Don’t Be Misled By Warranties Removing Your Legal Rights

Thursday, 30. June 2011

Hi, Graham Hill here, thank you so much for visiting my blog, I hope you learn a lot and as a result end up driving a great car. In order to do so you can get all the information you need by buying my book, An Insider Guide To Car Finance or use me to finance your next car. Happy driving.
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There has been a great deal of publicity recently about the way that customers are treated by car dealers with trading standards suggesting that millions of pounds of repairs are being paid for by customers when in fact the repairs are legally the responsibility of the dealer. Sadly this also includes legitimate warranty claims on cars covered by the manufacturers’ warranty. So what are your rights as a buyer? Can you hand the car back and if so how long have you got before the dealer can say you’re too late chum and suggest you get lost? Sometimes no more politely than that.

First of all the regulations that cover the purchase of a new or used vehicle from a dealer is (deep breath) The Sale Of Goods Act 1982 (as modified by the Supply of Goods And Services Act 1982, the Sale and Supply of Goods Act 1994 and the Sale and Supply of Goods to Consumer Regulations 2002).

My opinion is that all that lot should be combined into one very clear and easily understood law but I guess we will have to wait for our UK law creators in Brussels to take on that initiative which will help just Slovinia, Lithuania, Latvia and France! So where do we stand at the moment?

The cars sold to you must meet 3 main criteria, firstly it must be as described. If the car doesn’t meet the condition or specification, as described, the seller is in breach of contract. In a recent case ‘as described’ includes the CO2 output as provided in an advert. The second criteria that the car must meet is Fit for Purpose.

If the car doesn’t meet the use described by the dealer, or isn’t fit for a specific use which you made clear, the seller is in breach of contract. I seem to recall a case whereby a car was sold to a customer who was going to drive very high mileage and wanted a car that was suitable for driving 50,000 miles per annum.

The customer was sold a car with no lumbar adjustment to the driver’s seat which resulted in severe back problems. The car was considered unfit for the purpose for which it was bought. Lastly the car must be of Satisfactory Quality.

It must not have any minor defects, be safe, durable and have satisfactory appearance and finish. If not the dealer is in breach of contract. The problem here is that often the advice provided by the Office of Fair Trading, Citizens Advice Bureau or Government backed Consumer Direct is incorrect, misleading or inaccurate, leaving the customer worse off than when he started.

A common piece of advice that I’ve heard myself in the past is that if a car has a fault you must give the dealer 3 opportunities to fix the fault before being able to take action. That is actually nonsense, you don’t have to give him any opportunity to repair the fault.

The next common misunderstanding is that if you have given the dealer the opportunity to repair the fault and it isn’t repaired you need to write to him twice, first time to tell him you will take him to court in order to reject the vehicle if the fault remains after 14 days and second time, after the 14 days have elapsed, restating that you will take the dealer to court.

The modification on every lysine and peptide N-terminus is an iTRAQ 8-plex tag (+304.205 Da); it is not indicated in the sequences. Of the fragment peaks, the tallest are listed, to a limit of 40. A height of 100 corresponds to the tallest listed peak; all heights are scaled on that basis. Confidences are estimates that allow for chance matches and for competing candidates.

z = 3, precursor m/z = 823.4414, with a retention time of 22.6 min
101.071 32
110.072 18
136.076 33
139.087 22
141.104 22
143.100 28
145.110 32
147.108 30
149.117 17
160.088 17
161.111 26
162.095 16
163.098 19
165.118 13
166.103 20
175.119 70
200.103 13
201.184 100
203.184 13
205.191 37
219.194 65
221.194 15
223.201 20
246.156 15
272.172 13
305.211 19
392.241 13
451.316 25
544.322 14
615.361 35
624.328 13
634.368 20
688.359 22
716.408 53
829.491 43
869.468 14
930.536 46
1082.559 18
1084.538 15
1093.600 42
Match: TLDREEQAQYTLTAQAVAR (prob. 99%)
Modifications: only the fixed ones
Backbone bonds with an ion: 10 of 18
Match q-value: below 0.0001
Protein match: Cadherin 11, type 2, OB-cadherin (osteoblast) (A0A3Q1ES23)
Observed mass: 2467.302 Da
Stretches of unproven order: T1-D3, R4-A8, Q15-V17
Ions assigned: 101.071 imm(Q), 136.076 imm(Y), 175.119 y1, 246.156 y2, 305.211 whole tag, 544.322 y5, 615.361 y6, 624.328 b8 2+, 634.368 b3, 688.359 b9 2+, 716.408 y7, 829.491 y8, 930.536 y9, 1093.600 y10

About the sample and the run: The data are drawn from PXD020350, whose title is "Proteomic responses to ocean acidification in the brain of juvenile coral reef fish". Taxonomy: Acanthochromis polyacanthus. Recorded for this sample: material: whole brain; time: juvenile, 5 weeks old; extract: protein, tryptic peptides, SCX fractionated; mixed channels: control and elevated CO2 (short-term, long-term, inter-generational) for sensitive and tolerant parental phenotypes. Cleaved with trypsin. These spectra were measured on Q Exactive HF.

This is actually wrong again. You only have to write to the dealer once to state that you reject the car. In fact you could jeopardise your case if you don’t write immediately as the court may drop the amount to be refunded to allow for the fact that you’ve used the vehicle and even worse if the fault gets worse you could be held partially responsible for any increased damage caused by the fault.

You need to write as soon as possible and use the car as little as possible. The real problem here is that if you reject a car and the dealer won’t accept it you could end up going to court that can take a long time and be very expensive. So it’s wise to choose the supplier carefully and preferably one that has been recommended.

The same principal applies when taking finance, use a broker you know and trust as opposed to the high risk Internet bucket shops. A few other tips are, check your insurance policy, you may have included legal cover that will cover the costs if you have to go to court with the dealer.

Keep up finance payments, you may have to recover the payments when you go to court (if you need to). Certain types of finance such as HP, Conditional Sale and PCP offer you much more legal cover than a straight loan or cash payment. If you have a fault that you feel should cause you to reject the car make sure you use it as little as possible.

Use an independent inspector to provide a report on the fault and its seriousness. Up to 6 months after purchase any identified fault is assumed to have been there when you bought the car otherwise you must have a good inspection report that shows that the fault must have been there when the car was purchased.

If a problem is brought to your attention when you buy a car then you can’t subsequently reject the car on the basis of the fault already known about. Always reject in writing, explaining the reasons why the car is being rejected, asking for the car to be collected and requesting all your money back. Keep copies of all correspondence.

So there you go, I could mention more but it gets a bit bloody boring after a time! Had problems with dealers? Tell me about it? By Graham Hill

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